Nawaz-Modi meeting: reciprocity will be the key

ISLAMABAD: Reciprocity will be name of the game as Prime Minister Nawaz Sharif holds a unique bilateral meeting with Indian prime minister-designate Narendra Modi on the very next day of his inaugural. 
In some ways, it may be a typical ceremony on May 27, but the record triumph Mr Modi has secured for his party in elections makes it significant for his domestic audience and keen international observers, especially when a Pakistani premier makes it to his inaugural, perhaps for the first time. And that too when bilateral relations have not made mentionable strides forward in the last decade or so. One step forward and two steps backward approach of Pakistan-India relations apart, a warm handshake, positive body language and soothing words will do. 
Finally, a practicable indication to restart Pak-India peace dialogue process, with a clean slate if possible, will be enough for Sharif not to return empty handed. Domestic compulsions apart, over-emphasis by the Indian side on Mumbai attacks related inquiries pending in Pakistani courts, and the LoC related tensions in the disputed Kashmir region can prove a damper. 
A get-to-know, confidence-building bilateral meeting is, however, expected to skip these talking points. But overly flashback coverage of bitter Pak-India relations by hawkish elements of the Indian media has potential to turn the much-trumpeted meeting into a non-starter. In this backdrop, many in Pakistan would still insist that its only a photo opportunity the Pakistani premier is embarking on in an overly optimistic way. But in the Pakistan-India context, ground realities of the present times suggest if both the premiers stay focused more on confidence building, they would soon be looked at with expectations and optimism by masses across the border.  
Some of Sharif aides expect at least a practicable yet positive response from Modi’s side when an invitation to visit Pakistan in near future in extended, in most likelihood. Though Sharif’s inner circle is cautiously optimistic, many independent observers think of it as a calculated risk by a Pakistani premier, evenly poised to click or backfire as country’s powerful military establishment observes cautiously, yet minutely. Many would argue Sharif being a real chief executive of the country doesn’t need approval of military quarters for such a foreign sojourn, but Friday’s meeting between army chief General Raheel Sharif and Punjab Chief Minister Shahbaz Sharif, premier’s younger brother, seemed to have taken place to discreetly gauge mood of the military establishment that still wields considerable power in decision making process, especially relations with India.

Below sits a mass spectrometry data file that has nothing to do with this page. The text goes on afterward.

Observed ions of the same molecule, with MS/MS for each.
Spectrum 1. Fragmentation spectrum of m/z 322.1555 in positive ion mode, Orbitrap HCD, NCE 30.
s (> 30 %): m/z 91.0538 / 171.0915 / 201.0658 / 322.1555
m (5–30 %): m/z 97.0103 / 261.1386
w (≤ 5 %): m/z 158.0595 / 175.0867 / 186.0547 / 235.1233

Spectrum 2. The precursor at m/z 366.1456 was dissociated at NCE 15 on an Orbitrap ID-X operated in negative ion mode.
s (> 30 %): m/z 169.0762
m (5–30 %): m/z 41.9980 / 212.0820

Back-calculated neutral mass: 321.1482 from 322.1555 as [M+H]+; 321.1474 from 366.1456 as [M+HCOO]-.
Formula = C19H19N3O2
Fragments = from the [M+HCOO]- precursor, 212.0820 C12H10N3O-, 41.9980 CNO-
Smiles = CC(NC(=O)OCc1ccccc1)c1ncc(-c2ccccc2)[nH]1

Such an exercise by the Punjab CM, ruling PML-N leaders think, is mandatory in the backdrop of mix baggage of Sharif-military relations of the last two decades. On his part, the Pakistani premier has not forgotten eventful months of year 1999 on the heels of tit-for-tat atomic test both the countries had conducted in the previous year. The year began with historical moments, with Indian premier Atal Bihari Vajpayee travelling to Lahore to sign a historic agreement with Pakistan. 
Within months Kargil episode brought the two South Asian neighbours on the brink of a full fledge war. At the end of the same year, Sharif was sent packing through a military coup and eventually to eight-year-long exile in Saudi Arabia. Till date, Sharif strongly complains the way that historic move was scuttled. Since then, no Indian premier has turned up in Pakistan for a bilateral meeting despite repeated invitations by every Pakistan ruler, including former military ruler General Pervez Musharraf (the Kargil architect) whose historic India visit in year 2001 could not make a breakthrough in bilateral relations.
With bitter memories of the past still in his mind, the third-time Pakistani premier has taken a new initiative, this time more cautiously. A businessman’s gesture to a man having faced grass root realities of life as a small canteen contractor – both eyeing economic prosperity for their respective countries. Sharif had won a majority in the 2013 elections promising a fresh start with eastern border neighbour, India. In sharp contrast to the political situation in year 2007, as the country remains bogged down due to militancy hit western border areas and economic hardships, no major political party in Pakistan used anti-India rhetoric in the election campaign.  
On this day, Sharif enjoys backing of almost all the mainstream political parties, like PPP, MQM, etc, who are bucking him up for this initiative. Some hardline religious outfits notwithstanding, his worst critics like mainstream politician Imran Khan, have not opposed his India sojourn. For now, Modi, many in Pakistan think, may not disappoint Sharif’s friendship overture as some Indian opposition parties start criticising his election campaign’s hawkish stance into pragmatic chief executive-to-be approach. And that too, even before his oath to office.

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